The Bread Goddesses (Celia and Joanna) heeded the call and the hunt began in earnest. Not much longer than 48 hours after the call had gone out and I had a press in my hand. Now that was surprisingly quick for something at the start of my search seemed completely futile, and that clearly I would have to travel to Italy to go and find my own bread stamp. I was certainly willing…sometimes these kind of things just need to be done.

First batch I did a sourdough version and a yeasted version.

Sourdough Rosetta rolls– first batch

200g starter (100% hydration)

450g strong bakers flour

300mls water

1 1/4 tsp salt

(The difference between the colours is top and bottom shelf in the oven.)

(Second batch substituting 100g of the flour with semolina.)

Yeasted Rosetta Rolls- first batch

50g starter

1 tsp dried yeast

125mls warm water

2 tbls flour

whisked together and left for two hours, (this wasn’t a particular method, I just needed to go out.)

Then mixed in

450g flour

250mls water

waited 15 minutes then added

1 1/2 tsp salt

Prove for about an hour, quick knead and then another prove for another hour or so. (It was a cool day)

For shaping both kinds of rolls. I divided the dough into 8. Flatten quickly, then pulled the corners into the middle, with the idea of trapping as much air as possible. Flipped it over and gently tightened it all by using a pushing action going under the roll and spinning it around. On to tray and used the wonderful little stamp dipped in a little vegetable oil.

Baked at 240C with lots of steam.

Second go, and I didn’t bother with the yeasted ones, life is a whole lot nicer with sourdough. The same ingredients and quantities as the first batch but this time substituting 100g of the flour for semolina. This using a little rye flour with the stamp on top to hopefully stop the bread for joining again after using the stamp.

Any difference between the oil and rye with the stamp formation? Not noticeably. Some of the bread rolls had joined a little and some kept the perfect markings. With the addition of the semolina, I’m not sure yet. I think I’ll keep tweaking the semolina and bakers flour ratio though.

second batch with semolina

Anyone else willing to heed the call of the rosetta?…Or simply have a salsa dancer with a funny itch of an idea?

This post submitted to yeastspotting.

Basmati Yogurt Breadrolls

I was given Dan Lepard’s, The Handmade Loaf recently by a good friend and inside is a lovely collection of launching pads of recipes. Now as it’s begun to be known around these parts, I can’t follow a recipe to save myself. So with this in mind I saw Dan’s recipe for Rice Bread and thought I could fiddle with that.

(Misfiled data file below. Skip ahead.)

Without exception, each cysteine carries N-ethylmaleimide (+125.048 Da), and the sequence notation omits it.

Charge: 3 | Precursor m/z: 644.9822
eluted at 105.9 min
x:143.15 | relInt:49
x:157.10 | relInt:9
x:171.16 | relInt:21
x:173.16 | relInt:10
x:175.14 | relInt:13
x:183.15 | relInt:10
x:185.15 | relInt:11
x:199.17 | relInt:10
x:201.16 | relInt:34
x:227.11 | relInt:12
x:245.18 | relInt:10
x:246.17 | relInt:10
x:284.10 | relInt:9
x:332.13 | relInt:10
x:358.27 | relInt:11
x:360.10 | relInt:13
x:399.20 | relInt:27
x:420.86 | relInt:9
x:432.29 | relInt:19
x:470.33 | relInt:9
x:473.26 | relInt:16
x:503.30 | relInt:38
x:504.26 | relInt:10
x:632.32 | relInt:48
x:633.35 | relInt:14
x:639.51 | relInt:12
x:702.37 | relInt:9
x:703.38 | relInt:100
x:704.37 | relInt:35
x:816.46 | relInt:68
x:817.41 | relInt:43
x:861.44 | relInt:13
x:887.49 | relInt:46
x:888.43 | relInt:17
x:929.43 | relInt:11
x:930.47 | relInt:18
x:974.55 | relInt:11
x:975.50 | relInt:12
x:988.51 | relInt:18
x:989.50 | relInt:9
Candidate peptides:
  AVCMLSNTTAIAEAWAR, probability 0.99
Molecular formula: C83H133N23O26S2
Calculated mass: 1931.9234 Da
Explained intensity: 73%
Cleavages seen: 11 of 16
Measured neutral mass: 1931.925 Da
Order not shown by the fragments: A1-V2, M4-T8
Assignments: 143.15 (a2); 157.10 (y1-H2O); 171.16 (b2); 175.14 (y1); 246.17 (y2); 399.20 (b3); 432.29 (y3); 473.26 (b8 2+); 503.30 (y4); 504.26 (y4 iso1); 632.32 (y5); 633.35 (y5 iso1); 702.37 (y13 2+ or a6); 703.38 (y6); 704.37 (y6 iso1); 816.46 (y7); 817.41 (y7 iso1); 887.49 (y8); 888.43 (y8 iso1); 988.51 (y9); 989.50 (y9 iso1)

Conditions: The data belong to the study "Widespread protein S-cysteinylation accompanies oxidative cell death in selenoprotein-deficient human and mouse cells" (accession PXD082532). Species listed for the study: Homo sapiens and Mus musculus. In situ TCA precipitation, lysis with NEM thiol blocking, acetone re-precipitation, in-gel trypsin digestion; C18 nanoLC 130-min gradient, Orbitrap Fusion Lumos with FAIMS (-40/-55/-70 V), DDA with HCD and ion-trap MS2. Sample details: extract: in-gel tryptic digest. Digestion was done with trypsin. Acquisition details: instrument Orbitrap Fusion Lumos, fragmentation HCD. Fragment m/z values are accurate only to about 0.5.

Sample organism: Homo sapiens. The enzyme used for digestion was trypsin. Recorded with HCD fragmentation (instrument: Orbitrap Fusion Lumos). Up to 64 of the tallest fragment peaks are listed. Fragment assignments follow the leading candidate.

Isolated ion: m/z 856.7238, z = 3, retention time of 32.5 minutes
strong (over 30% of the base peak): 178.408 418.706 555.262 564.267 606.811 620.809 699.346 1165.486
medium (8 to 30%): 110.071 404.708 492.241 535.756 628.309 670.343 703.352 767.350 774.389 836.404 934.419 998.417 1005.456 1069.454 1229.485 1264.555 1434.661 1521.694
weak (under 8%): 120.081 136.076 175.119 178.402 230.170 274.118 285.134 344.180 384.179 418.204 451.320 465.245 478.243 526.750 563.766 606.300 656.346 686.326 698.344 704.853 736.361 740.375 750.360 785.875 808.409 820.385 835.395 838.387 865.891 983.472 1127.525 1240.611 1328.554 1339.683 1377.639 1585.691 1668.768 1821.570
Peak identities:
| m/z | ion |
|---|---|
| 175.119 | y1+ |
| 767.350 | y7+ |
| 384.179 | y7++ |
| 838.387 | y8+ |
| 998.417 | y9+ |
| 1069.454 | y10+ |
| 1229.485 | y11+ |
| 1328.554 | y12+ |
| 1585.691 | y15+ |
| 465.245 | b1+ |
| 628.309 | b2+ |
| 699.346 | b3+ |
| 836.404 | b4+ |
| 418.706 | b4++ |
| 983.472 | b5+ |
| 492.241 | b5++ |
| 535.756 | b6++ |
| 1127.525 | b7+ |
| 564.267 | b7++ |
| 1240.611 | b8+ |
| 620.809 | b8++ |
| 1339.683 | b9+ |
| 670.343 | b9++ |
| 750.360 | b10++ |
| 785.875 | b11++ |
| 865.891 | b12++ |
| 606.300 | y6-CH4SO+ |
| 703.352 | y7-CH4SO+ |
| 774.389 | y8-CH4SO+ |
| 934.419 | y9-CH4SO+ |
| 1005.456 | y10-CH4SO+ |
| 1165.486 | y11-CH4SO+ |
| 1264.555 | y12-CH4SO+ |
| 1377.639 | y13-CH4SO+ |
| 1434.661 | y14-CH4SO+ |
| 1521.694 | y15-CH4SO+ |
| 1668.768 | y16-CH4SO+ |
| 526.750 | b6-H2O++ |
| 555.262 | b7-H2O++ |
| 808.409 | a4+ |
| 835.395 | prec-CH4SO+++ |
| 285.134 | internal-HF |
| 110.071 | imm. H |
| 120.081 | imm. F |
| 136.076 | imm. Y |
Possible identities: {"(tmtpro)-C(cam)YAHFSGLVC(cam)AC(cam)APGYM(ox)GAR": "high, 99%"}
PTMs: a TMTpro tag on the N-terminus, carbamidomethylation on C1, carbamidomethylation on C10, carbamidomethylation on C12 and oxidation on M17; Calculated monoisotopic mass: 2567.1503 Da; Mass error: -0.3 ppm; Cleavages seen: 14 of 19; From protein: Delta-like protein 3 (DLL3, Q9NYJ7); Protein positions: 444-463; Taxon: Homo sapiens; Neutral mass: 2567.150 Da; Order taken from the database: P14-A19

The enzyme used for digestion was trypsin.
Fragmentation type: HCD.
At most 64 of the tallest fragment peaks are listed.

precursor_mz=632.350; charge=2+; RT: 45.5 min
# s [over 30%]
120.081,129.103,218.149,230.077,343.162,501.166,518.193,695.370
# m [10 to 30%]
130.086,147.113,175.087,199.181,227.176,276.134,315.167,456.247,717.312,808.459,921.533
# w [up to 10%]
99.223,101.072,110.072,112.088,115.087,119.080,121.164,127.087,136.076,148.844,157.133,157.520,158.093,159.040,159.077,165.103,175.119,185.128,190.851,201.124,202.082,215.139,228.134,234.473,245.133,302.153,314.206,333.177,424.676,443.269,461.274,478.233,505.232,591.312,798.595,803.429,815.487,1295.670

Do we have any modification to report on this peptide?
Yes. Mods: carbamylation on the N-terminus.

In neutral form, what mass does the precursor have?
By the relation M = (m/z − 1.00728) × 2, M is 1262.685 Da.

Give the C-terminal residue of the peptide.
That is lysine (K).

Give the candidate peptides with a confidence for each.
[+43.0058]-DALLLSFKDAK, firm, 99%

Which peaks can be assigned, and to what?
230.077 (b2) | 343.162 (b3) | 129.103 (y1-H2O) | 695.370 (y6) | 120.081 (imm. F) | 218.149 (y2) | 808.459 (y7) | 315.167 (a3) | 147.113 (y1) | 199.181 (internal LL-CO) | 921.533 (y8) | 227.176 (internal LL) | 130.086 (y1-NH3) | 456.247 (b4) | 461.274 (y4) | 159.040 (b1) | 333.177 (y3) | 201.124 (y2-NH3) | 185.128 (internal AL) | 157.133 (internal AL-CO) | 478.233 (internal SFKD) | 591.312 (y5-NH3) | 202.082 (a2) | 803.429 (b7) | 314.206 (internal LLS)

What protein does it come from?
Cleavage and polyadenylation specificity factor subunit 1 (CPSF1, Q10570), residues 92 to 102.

Let’s see…

With some basmati languishing in the fridge and yogurt that needed to be seen to as well, these little fellas did me proud. Healthy, with a sourdough-yogurt-basmati mix, they would have to be quite low GI, and they give a bit more oomph to your standard bread roll. Once cooked, I added some chunky cheese and some old lady pickle*, and I was a happy woman.

* Don’t worry, it’s not really made out of old ladies. Just what I call mustard pickles…. usually made by little old ladies.

Basmati Yogurt Breadrolls

(adapted from Dan Lepard’s Rice Bread)

150gms cooked left over basmati rice

110gms yogurt

250gms strong bakers flour

200gms sourdough starter

3/4 tps salt

40mls water

The usual mix, prove, fold, prove, shape, prove. Then baked at 240C for 10 minutes with steam and then another 10 minutes at 220C.

A chewy toothsome breadroll, that also freezes well, and I’m really looking forward to making these again.

This post submitted to the wonderful yeastspotting.


Sourdough Apple Rolls

“Mama my taste buds can’t believe how good this is, they just want to keep eating and eating this” Monkey Boy

Right. Mental note to self, must make these again. And I did, then I did again.

Sourdough Apple Rolls

sourdough, into round parts- flatten a little

add some sliced cooked apple

a sprinkle of sugar

a sprinkle of cinnamon

some sultanas

Then pull the edges into the middle and slightly twist to make sure it binds.

Now turn it upside down so the smooth side is up, and let it rise for awhile. Cook as you would normal bread.

This picture was of a sultana free one, and the first batch that I did. Perfect for a breakfast on the run, snack, lunch etc. Easy to freeze, and delicious eaten slightly warm. Monkey Boy loves them in his pre-school lunch box. I love them as an instant breakfast, then I can keep doing other things.